30. O' Hartaigh B, Bosch JA, Carroll D, Hemming K, Pilz S, Loebroks A, Kleber ME, Grammer TB, Fisher JE, Boehm B, Marz W, Thomas NG: Evidence of a synergistic association between heart rate, inflammation, and cardiovascular mortality in patients undergoing coronary angiography. Eur Heart J 2013;34:932-941.
  31. Zulfigar U, Jurivich DA, Singer DH: Relation of high heart rate variability to healthy longevity. Am J Cardiol 2010;105:1181-1185.
  32. Grassi G, Vailati S, Bertinieri G, Seravalle G, Stella ML, Dell'Oro R, Mancia G: Heart rate as marker of sympathetic activity. J Hypertens 1998;16:1635-1639.
  33. Rogowski O, Shapira I, Shirom A, Melamed S, Toker S, Berliner S: Heart rate and microinflammation in men: a relevant atherothrombotic link. Heart 2007;93:940-944.
  34. Jouven X, Empana JP, Schwartz PJ, Desmos M, Courbon D, Ducimeltiere P: Heart rate profile during exercise as a predictor of sudden death. N Engl J Med 2005;152:1915-1958.
  35. Jesen MT, Suadicani O, Hein HO, Gynderlberg F: Elevated resting heart rate, physical fitness and all-cause mortality: a 16-year follow-up in the Copenhagen Male Study. Heart 2013;99:882-887.
  36. Gillman MW, Kannel WB, Belanger A, D'Agostino RB: Influence of heart rate on mortality among persons with hypertension: the Framingham Study. Am Heart J 1993;125:1148-1154.
  37. Fox K, Borer JS, Camm J, Danchin N, Ferrari R, Sendon JLL, Steg PG, Tardif JC, Tavazzi L, Tendera M; Heart Rate Working Group: Resting heart rate in cardiovascular disease. J Am Coll Cardiol 2007;50:823-830.
  38. Palatini P, Benetos A, Grassi G, Julius S, Kjeldsen SE, Mancia G, Narkiewicz K, Parati G, Pessina AC, Ruilope LM, Zanchetti A: Identification and management of the hypertensive patients with elevated heart rate: statement of the European Society of Hypertension consensus meeting. J Hypertens 2006;24:603-610.
  39. Palatini P: Role of elevated hear rate in the development of cardiovascular disease in hypertension. Hypertension 2012;58:745-750.
  40. Diaz A, Bourassa MG, Guertin MC, Tardif JC: Long-term prognostic value of resting heart rate in patients with suspected or proven coronary artery disease. Eur Heart J 2005;26:967-974.
  41. Fox K, Ford I, Steg PG, Tendera M, Robertson M, Ferrari R; BEAUTIFUL Investigators: Heart rate as prognostic risk factor in patients with coronary artery disease and left-ventricular systolic dysfunction (BEAUTIFUL): a subgroup analysis of a randomized trial. Lancet 2008;372:817-821.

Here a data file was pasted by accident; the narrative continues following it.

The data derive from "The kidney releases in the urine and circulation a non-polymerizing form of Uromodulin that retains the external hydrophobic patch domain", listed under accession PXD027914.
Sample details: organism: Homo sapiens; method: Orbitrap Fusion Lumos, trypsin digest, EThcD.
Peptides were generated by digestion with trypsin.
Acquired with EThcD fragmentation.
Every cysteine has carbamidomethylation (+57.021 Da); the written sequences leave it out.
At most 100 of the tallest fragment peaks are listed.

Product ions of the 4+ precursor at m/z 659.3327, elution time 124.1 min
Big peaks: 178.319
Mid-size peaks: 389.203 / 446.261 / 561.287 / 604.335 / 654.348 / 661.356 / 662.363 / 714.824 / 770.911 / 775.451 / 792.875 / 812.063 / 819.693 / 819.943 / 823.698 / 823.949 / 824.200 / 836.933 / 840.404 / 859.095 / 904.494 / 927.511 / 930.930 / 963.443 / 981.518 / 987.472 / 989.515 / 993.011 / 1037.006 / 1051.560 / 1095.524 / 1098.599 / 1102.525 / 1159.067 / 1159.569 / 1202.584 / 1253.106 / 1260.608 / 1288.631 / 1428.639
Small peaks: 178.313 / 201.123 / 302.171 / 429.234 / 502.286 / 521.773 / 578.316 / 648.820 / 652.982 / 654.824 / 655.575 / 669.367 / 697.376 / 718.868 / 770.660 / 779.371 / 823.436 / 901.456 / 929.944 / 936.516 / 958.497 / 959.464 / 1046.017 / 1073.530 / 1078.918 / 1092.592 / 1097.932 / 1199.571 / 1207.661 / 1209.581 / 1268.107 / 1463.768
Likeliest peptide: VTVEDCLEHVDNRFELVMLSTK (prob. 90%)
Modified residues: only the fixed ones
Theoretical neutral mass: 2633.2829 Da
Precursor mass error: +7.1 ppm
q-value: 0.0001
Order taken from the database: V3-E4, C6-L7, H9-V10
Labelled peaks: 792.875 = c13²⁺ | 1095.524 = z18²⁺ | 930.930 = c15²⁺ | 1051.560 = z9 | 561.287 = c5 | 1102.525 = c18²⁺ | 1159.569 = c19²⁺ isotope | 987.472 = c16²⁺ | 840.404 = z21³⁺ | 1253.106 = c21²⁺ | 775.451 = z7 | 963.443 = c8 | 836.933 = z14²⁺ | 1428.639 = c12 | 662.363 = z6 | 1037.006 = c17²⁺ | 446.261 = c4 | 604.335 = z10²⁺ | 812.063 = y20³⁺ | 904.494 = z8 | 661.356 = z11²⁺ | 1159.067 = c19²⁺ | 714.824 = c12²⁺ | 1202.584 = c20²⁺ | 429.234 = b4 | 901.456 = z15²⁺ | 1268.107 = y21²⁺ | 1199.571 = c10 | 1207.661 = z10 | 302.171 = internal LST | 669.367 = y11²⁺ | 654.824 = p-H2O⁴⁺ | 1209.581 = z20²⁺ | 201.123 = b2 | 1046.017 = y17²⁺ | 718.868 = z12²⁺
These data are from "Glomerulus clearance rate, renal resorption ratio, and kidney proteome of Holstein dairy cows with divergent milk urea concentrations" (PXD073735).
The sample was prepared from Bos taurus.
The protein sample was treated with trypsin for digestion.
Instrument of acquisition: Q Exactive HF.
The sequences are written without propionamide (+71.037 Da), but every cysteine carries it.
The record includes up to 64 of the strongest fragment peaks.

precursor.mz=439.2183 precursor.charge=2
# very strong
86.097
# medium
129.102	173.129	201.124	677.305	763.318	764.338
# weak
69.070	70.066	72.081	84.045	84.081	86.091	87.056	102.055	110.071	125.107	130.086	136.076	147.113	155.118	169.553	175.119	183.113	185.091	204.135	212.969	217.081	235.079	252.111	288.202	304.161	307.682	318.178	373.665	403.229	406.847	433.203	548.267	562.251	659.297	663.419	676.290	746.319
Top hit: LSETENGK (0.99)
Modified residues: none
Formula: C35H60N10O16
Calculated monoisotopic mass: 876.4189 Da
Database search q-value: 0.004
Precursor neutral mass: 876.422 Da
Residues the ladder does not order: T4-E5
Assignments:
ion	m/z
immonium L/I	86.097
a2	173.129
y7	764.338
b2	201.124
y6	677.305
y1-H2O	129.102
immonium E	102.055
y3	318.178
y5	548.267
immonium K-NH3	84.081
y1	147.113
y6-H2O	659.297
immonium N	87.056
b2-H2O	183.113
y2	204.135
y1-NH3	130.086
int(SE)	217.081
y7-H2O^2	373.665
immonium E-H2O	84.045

42. Kjekshus J: Comments - beta blockers: heart rate reduction a mechanism of benefit. Eur Heart J 1985;6(suppl. A):29-30.
    External Resources
  43. Hjalmarson A. Gilpin EA, Kjekshus J, Schieman G, Nicod P, Henning H, Ross J Jr: Influence of heart rate on mortality after acute myocardial infarction. Am J Cardiol 1990;65:547-553.
  44. Boudoulas H: Therapeutic interventions which may improve survival in patients with coronary artery disease. Acta Cardiol 1990;45:477-487.
    External Resources
  45. Beere PA, Glagov S, Zarins CK: Retarding effects of heart rate on coronary atherosclerois. Science 1984;226:180-184.
  46. Schirmer SH, Degen A, Baumhakel M, Custodis F, Schuh L, Kohihaas M, Friedrich E, Bahlmann F, Kappl R, Maack C, Böhm M, Laufs U: Heart rate reduction by IF-channel inhibition with ivabradine restores collateral artery growth in hypercholesterolemic atherosclerosis. Eur Heart J 2011;33:1223-1231.
  47. Borer JS, Fox K, Jailon P, Lerebours G: Antianginal and anti-ischemic effects of ivabradine, an I(f) inhibitor, in stable angina: a randomized, doubled-blind, multicentered, placebo-controlled trial. Circulation 2003;107:817-823.
  48. Fox K, Ford I, Steg GP. Tendera M, Ferrari R; BEAUTIFUL Investigators: Ivabradine for patients with stable coronary artery disease and left-ventricular systolic dysfunction (BEAUTIFUL): a randomized double-blind, placebo-controlled trial. Lancet 2008;372:807-816.
  49. Fox K, Ford I, Steg GP, Tardif JC, Tendera M, Ferrari R; SIGNIFY Investigators: Ivabradine in stable coronary artery disease without clinical heart failure. N Engl J Med 2014;371:1091-1099.
  50. Fox K, Komajda M, Ford I, Robertson M, Böhm M, Borer JS, Steg GS, Tavazzi L, Tendera M, Ferrari R, Swedberg K: Effect of ivabradine in patients with left-ventricular systolic dysfunction: a pooled analysis of individual patients data from BEAUTIFUL and SHIFT trials. Eur Heart J 2013;34:2263-2270.
  51. Manz M, Reuter M, Lauck G, Omran H, Jung W: A single intravenous dose of ivabradine, a novel If inhibitor, lowers heart rate but does not depress left ventricular function in patients with left ventricular dysfunction. Cardiology 2003;100:149-155.
  52. Ferrari R: Ivabradine: heart rate and left ventricular function. Cardiology 2014;128:226-230.
    External Resources
  53. Kolloch R, Legler UF, Champion A, Cooper-DeHoff RM, Handberg E, Zhou Q, Pepine CJ: Impact of resting heart rate on outcomes in hypertensive patients with coronary artery disease: findings from the International Verapamil-SR/Trandolapril Study (INVEST). Eur Heart J 2008;29:1327-1334.